Youngsters expressed their frustration at a lack of progress on tackling climate change
Young people aired their frustrations with political party leaders at the #ScotHotSeat youth climate hustings this weekend, accusing them of ignoring the climate emergency facing their generation.
The leaders of the main parties took part in a "feisty" online debate with young people.
Dylan Hamilton, aged 16, a climate and environmental activist from West Lothian accused politicians of patronising young people and failing to act. He said: “I want to show you all we are very, very angry. We are trying to knock down your doors. I have sacrificed my education and having a normal childhood to pressure you to fix a problem that we have known about for a decade before I was born. If the comments here tonight have shown us anything, it’s that young people don’t agree that you have done what is necessary either.
“All of the important climate deadlines, 2030, 2045, 2050 I will live through. If I live to the same age as my granny lived to, I will see the next century. This is my future life and it’s the lives of people around the world right now. You should not be inspired by us, you should be angry and upset. This is my highers year, during a global pandemic and I have a chronic illness. I should have enough to worry about without having to worry about the possibility of the largest refugee crisis we have ever seen.”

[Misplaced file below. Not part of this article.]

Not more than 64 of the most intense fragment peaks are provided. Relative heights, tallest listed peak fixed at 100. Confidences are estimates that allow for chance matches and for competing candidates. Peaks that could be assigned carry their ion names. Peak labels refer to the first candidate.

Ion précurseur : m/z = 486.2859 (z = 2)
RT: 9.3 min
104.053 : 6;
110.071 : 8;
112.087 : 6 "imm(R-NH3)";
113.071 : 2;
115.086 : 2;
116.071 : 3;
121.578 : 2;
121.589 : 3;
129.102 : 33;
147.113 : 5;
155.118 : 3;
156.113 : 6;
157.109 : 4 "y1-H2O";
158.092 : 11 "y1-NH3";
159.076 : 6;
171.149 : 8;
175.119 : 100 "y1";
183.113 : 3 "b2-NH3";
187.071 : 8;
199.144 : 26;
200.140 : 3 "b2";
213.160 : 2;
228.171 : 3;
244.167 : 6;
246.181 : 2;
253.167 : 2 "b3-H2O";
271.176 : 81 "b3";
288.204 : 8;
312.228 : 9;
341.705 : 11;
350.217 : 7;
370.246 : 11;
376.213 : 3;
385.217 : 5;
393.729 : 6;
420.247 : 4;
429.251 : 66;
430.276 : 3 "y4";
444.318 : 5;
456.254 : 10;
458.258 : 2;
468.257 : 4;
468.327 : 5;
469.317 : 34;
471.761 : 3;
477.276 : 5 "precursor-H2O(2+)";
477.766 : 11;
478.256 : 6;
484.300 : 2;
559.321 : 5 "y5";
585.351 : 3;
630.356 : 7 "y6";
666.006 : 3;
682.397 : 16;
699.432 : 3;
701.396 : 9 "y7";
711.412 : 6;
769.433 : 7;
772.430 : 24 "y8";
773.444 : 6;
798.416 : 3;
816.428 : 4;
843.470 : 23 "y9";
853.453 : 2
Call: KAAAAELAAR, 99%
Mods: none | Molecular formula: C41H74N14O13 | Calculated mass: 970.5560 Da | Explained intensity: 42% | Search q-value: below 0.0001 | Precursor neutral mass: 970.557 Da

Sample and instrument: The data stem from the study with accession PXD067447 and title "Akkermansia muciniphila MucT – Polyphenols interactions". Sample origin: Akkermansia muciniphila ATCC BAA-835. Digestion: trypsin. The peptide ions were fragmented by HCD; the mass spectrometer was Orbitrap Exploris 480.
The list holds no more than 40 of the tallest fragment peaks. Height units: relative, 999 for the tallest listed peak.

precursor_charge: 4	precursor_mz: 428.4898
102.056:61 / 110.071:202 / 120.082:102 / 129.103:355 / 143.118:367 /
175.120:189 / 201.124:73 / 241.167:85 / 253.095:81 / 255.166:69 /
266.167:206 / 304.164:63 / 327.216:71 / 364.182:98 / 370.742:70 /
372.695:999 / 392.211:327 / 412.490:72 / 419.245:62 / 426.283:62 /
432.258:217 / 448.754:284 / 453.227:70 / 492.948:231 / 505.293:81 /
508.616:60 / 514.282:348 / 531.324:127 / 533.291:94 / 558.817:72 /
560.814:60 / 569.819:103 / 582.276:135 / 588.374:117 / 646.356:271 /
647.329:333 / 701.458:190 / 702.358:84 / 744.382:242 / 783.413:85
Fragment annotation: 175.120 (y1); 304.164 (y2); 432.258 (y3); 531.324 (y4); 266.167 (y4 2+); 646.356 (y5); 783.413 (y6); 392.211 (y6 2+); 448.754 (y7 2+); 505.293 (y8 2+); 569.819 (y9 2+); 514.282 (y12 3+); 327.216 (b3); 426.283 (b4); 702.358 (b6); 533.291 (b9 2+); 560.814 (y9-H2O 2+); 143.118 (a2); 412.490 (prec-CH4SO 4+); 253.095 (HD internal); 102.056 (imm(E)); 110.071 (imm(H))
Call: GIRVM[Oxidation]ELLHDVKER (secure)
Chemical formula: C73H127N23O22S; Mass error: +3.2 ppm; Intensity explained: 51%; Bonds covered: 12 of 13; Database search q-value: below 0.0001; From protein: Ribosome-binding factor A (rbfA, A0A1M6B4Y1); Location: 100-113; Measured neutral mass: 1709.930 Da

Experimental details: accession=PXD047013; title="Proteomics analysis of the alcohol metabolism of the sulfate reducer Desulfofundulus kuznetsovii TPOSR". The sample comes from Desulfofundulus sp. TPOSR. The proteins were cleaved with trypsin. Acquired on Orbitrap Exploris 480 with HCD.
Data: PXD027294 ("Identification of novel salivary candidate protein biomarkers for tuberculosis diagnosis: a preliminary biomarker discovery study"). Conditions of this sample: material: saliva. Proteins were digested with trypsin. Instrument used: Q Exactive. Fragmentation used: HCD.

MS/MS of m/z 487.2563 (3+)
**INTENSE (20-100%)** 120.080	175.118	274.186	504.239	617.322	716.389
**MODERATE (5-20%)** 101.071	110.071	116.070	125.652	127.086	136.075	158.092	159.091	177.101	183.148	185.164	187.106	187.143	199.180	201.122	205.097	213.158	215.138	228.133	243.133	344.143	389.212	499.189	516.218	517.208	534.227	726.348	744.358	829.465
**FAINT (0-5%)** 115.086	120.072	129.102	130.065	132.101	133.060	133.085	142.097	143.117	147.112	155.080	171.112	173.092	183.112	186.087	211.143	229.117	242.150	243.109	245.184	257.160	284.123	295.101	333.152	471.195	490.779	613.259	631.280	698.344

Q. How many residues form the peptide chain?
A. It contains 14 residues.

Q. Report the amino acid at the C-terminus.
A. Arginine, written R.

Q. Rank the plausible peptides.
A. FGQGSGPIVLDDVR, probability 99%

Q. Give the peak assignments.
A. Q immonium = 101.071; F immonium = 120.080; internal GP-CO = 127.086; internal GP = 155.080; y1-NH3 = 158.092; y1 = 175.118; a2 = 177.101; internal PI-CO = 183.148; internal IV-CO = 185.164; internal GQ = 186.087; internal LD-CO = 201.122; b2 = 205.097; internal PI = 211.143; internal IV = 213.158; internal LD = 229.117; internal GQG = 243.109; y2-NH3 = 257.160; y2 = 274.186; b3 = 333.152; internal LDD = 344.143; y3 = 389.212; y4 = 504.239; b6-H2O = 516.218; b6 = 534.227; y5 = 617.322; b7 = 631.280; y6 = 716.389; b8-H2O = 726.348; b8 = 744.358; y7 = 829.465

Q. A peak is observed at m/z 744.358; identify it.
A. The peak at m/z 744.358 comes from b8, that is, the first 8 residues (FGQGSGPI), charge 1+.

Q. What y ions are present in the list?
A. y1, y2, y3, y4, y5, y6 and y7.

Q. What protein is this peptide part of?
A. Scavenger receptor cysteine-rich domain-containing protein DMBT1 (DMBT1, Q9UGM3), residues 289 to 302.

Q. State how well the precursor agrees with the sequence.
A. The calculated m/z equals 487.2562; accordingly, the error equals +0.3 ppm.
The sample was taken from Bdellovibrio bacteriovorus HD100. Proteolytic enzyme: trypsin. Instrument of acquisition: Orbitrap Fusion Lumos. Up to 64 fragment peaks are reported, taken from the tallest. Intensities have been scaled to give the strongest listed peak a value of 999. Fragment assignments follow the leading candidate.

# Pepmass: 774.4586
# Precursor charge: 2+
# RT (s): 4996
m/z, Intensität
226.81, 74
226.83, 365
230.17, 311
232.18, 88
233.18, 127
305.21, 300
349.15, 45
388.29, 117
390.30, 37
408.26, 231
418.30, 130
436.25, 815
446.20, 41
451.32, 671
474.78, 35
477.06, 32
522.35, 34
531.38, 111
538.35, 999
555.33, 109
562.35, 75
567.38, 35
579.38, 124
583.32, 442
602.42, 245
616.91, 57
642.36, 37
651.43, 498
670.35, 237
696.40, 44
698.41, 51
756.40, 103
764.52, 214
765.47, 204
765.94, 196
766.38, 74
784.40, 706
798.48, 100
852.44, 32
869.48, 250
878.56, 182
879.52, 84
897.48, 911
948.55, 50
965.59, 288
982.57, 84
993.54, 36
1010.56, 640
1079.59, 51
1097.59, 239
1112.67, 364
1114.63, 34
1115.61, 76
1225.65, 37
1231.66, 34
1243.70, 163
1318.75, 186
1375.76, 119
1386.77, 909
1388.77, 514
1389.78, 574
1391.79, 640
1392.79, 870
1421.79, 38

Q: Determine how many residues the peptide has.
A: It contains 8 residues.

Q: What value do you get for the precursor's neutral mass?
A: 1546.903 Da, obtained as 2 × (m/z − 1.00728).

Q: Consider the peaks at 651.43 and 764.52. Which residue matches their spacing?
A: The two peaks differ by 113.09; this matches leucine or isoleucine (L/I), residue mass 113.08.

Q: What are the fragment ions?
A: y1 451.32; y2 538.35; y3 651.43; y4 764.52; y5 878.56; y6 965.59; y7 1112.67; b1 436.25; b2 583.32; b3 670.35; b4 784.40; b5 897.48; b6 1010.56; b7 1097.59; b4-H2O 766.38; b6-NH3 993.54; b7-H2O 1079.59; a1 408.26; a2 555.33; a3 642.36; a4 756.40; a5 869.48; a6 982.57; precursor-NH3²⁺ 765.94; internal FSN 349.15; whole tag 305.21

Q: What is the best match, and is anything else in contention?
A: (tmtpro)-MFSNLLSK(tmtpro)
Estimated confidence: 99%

In response, Anas Sarwar, Scottish Labour leader, said: “I know young people are impatient, fizzing and angry. We need young people’s voices to be front and centre in climate change, in teaching the true history of our country, and necessary future skills. We need to ensure the climate is at the heart of our national recovery.”
Nicola Sturgeon, First Minister and leader of the Scottish National Party, said it was right young people “bang down our doors” and that she would not “pass the buck” to the younger generation.
"We can’t just recognise, we need to act. This is a pivotal moment. When things fall apart you can chose how you put them back together. We need to prioritise an investment-led green recovery era and tackling inequalities. Words are easy but hold us to account on our actions."
Leader of the Scottish Conservatives, Douglas Ross, said it was clear that politicians had failed young people.
"We have to see and deliver meaningful outcomes at COP26 in Glasgow this year and young people will play a big part in making that a success. There is no doubt that we have a lot of work to do as it looks like we have let you down for too long."
Patrick Harvie, co-convenor of the Scottish Greens, said these issues are frightening and daunting.
"It can create a lot of anxiety to face up to the challenges that your generation has been left to face. This moment is an incredible opportunity. We need to invest in the future & reshape our society. The Green Manifesto will investment in renewables, warm homes, public transport, restoring nature, ensuring we have a fair and equal society.”
Leader of the Scottish Liberal Democrats, Willie Rennie thanked young people for a “feisty” debate.
“You have all made us feel uncomfortable. This is the sharp end and I am grateful for you being very blunt with us. We need to make sure we contribute to the sustainable development of our country if we are going to have a planet for future generations.”
During the debate, all five party leaders said they would ban single use plastics and there was agreement that climate education in Scottish schools needed to be put in place as a priority.